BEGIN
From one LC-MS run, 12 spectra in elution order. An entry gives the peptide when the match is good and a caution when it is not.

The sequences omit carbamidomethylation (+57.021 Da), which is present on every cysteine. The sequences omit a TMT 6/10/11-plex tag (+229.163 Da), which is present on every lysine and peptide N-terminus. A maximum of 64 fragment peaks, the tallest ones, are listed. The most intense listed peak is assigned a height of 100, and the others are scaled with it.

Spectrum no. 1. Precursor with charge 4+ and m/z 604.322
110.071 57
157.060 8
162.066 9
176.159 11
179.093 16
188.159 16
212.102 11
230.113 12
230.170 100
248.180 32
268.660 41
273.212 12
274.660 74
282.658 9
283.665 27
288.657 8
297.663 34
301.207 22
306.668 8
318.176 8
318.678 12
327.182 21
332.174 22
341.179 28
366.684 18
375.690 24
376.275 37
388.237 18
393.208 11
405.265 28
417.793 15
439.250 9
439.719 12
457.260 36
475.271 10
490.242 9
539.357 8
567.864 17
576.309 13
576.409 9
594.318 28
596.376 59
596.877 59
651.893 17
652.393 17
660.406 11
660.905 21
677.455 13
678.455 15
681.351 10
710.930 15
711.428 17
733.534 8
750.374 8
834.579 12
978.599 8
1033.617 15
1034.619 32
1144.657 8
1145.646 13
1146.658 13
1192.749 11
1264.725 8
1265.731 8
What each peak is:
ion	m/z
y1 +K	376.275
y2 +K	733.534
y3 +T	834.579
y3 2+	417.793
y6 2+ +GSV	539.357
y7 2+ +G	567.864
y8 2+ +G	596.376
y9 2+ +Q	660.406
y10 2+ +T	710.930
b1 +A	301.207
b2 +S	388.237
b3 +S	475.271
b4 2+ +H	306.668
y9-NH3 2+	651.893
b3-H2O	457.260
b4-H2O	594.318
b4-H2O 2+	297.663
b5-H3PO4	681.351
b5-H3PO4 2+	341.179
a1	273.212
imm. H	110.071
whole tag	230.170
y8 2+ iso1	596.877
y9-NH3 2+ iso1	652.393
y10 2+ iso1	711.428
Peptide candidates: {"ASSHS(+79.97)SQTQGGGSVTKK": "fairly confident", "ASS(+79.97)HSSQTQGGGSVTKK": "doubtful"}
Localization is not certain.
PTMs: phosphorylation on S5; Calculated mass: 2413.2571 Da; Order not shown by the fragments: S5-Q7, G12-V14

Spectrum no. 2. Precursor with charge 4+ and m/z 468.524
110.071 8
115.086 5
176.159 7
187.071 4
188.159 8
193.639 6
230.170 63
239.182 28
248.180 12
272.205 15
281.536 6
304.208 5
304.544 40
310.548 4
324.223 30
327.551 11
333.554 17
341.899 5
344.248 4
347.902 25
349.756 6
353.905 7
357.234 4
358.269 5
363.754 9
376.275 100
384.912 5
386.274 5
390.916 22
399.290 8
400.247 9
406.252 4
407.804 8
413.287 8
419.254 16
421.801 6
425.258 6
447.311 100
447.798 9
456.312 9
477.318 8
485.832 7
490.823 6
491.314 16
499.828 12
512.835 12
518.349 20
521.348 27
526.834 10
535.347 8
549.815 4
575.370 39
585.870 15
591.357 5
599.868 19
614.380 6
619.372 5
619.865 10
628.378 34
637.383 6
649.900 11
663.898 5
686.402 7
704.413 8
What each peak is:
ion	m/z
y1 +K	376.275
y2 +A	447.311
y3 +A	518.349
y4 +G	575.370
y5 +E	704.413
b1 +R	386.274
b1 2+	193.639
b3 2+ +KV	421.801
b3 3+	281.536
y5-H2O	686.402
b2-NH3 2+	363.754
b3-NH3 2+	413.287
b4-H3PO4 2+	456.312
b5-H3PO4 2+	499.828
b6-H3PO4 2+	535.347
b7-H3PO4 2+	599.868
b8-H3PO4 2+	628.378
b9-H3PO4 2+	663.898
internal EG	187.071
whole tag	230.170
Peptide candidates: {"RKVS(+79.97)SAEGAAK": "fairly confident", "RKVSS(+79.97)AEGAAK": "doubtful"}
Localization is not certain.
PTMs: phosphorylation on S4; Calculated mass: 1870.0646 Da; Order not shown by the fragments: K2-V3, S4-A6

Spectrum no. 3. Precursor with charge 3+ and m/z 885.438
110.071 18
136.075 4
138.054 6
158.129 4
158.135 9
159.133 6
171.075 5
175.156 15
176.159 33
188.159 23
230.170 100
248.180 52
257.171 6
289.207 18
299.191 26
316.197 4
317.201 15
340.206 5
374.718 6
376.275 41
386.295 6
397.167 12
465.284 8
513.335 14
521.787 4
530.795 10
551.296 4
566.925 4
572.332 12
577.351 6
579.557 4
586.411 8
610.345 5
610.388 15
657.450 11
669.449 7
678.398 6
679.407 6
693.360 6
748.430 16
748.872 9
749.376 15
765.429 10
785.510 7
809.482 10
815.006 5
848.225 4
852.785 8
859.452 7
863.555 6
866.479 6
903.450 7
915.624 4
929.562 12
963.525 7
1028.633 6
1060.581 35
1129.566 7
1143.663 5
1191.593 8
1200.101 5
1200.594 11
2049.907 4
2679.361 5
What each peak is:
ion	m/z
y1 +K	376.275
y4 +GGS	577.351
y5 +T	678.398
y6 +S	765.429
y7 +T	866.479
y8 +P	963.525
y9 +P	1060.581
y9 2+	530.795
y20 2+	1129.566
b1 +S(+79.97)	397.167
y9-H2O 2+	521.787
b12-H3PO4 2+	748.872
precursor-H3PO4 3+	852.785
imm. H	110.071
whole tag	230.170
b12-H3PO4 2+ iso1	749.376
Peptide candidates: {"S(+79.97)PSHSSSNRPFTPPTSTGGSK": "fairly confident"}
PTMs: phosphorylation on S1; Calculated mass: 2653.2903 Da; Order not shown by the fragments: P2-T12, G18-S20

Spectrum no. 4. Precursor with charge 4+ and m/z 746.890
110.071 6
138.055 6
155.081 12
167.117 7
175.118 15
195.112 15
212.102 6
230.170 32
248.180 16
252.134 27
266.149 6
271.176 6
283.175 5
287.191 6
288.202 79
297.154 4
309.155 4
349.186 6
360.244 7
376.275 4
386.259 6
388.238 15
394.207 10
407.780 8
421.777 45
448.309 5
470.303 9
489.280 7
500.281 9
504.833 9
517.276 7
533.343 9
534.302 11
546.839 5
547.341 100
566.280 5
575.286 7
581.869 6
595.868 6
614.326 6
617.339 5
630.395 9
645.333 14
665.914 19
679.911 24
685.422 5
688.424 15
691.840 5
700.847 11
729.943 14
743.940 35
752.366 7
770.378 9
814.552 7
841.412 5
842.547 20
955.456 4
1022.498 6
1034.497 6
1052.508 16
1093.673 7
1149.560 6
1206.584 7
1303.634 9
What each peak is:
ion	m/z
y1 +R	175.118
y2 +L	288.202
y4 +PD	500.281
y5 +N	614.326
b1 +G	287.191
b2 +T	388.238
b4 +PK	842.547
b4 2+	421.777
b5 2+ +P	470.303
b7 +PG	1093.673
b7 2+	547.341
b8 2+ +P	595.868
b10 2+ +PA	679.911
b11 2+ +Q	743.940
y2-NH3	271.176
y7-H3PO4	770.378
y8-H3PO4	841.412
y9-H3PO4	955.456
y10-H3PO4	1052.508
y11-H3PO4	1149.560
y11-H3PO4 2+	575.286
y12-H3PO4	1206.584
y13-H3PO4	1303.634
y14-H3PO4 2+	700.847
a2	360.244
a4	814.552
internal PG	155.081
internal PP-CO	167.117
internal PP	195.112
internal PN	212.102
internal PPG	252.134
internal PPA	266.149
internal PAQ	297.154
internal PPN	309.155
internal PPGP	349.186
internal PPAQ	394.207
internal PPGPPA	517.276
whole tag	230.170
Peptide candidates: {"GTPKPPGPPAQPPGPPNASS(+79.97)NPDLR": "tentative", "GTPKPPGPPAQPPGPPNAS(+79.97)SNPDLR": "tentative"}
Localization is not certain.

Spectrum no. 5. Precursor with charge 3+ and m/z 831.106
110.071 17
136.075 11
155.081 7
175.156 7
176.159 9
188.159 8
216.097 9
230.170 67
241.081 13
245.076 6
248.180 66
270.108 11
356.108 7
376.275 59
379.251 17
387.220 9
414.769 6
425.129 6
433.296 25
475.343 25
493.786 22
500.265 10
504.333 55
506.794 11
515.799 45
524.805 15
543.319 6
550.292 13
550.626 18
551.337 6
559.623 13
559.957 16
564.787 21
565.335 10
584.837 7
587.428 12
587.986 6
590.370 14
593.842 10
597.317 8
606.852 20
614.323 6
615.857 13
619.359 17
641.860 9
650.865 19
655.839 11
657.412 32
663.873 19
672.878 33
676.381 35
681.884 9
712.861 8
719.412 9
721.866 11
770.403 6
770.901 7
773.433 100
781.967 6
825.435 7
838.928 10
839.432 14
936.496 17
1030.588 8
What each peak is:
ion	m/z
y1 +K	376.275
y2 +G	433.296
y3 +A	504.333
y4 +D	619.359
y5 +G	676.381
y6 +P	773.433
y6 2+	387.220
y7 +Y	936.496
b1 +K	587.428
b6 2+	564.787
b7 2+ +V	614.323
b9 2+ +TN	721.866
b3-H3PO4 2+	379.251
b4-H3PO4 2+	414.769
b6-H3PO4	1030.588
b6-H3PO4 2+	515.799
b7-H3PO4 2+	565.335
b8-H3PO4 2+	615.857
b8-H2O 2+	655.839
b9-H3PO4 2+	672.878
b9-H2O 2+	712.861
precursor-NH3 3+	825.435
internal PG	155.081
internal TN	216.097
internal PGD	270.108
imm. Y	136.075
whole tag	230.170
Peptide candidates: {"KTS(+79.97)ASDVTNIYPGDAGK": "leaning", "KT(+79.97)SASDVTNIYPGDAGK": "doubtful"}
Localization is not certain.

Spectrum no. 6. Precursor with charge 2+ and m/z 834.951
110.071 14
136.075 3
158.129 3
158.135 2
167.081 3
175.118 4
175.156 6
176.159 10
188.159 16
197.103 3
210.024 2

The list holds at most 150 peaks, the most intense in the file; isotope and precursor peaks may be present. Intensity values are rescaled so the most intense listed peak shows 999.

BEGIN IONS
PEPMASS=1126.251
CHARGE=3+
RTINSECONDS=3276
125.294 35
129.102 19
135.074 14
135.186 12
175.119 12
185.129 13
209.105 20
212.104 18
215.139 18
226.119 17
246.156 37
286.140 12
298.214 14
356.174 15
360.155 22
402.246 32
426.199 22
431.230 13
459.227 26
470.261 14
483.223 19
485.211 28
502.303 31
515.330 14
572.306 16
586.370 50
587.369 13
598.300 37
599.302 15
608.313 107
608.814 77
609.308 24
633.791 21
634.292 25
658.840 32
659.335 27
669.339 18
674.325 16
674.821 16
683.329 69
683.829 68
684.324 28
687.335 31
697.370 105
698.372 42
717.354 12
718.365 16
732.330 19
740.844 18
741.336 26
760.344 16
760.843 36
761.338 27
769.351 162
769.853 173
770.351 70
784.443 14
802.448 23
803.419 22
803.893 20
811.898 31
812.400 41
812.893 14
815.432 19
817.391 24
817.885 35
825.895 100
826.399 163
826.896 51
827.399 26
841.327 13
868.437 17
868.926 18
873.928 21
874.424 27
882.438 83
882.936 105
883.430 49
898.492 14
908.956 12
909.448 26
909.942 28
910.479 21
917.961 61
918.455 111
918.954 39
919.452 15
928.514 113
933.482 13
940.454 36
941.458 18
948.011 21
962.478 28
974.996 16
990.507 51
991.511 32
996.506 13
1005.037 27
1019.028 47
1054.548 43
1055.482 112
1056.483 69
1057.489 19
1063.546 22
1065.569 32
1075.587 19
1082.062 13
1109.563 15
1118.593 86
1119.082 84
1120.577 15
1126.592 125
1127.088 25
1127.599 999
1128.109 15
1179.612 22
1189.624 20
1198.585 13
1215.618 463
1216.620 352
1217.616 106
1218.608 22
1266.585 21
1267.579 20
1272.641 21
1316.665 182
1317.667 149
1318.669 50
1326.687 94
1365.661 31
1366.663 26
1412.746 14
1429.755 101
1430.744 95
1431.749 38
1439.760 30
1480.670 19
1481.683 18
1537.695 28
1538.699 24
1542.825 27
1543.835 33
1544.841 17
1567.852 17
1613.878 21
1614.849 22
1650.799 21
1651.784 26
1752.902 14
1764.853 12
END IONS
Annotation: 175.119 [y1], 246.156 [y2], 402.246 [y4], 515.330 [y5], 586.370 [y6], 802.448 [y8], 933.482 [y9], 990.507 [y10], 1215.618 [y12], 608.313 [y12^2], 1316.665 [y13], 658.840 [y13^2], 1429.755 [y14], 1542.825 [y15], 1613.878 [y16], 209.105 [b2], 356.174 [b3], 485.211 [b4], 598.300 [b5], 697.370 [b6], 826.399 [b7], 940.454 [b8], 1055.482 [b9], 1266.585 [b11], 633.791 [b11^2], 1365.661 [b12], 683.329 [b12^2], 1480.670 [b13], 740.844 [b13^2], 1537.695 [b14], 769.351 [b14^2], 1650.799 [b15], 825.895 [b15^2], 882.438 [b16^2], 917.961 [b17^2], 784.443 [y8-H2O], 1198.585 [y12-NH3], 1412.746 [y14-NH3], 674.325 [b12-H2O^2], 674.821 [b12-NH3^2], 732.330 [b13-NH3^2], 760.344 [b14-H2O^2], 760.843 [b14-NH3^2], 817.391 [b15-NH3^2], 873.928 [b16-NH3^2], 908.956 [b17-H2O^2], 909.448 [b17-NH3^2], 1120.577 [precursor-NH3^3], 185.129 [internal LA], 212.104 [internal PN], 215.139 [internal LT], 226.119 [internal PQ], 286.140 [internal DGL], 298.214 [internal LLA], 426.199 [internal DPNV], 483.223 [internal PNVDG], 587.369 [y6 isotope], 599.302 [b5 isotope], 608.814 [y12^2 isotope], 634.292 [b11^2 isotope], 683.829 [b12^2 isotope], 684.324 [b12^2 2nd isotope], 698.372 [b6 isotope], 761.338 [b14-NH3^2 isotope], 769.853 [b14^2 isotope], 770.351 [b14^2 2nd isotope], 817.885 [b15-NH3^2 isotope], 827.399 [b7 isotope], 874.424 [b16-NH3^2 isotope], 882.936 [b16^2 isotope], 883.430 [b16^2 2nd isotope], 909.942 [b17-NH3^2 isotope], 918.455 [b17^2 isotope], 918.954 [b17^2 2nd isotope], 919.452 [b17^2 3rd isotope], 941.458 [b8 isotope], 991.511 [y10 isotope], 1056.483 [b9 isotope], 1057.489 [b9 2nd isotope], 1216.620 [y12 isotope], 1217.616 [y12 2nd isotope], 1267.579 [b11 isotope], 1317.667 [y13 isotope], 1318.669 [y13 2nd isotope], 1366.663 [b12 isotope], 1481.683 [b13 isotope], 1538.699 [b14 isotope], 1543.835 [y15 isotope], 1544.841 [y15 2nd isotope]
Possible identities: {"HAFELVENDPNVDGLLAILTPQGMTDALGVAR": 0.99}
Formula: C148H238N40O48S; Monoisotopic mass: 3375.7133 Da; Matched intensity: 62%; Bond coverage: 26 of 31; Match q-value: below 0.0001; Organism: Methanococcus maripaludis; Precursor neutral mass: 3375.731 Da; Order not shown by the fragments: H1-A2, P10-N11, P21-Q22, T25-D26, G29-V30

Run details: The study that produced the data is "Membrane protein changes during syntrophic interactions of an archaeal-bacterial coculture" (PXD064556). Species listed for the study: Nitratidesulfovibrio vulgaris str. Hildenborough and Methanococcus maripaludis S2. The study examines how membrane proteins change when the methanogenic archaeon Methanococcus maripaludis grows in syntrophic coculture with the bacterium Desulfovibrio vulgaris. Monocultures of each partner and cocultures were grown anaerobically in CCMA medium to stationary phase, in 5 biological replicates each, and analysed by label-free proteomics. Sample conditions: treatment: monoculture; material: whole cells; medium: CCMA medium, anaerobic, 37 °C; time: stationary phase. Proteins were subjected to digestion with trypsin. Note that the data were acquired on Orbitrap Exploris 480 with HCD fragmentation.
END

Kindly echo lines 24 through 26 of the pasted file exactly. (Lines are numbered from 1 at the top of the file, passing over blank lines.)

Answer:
318.678 12
327.182 21
332.174 22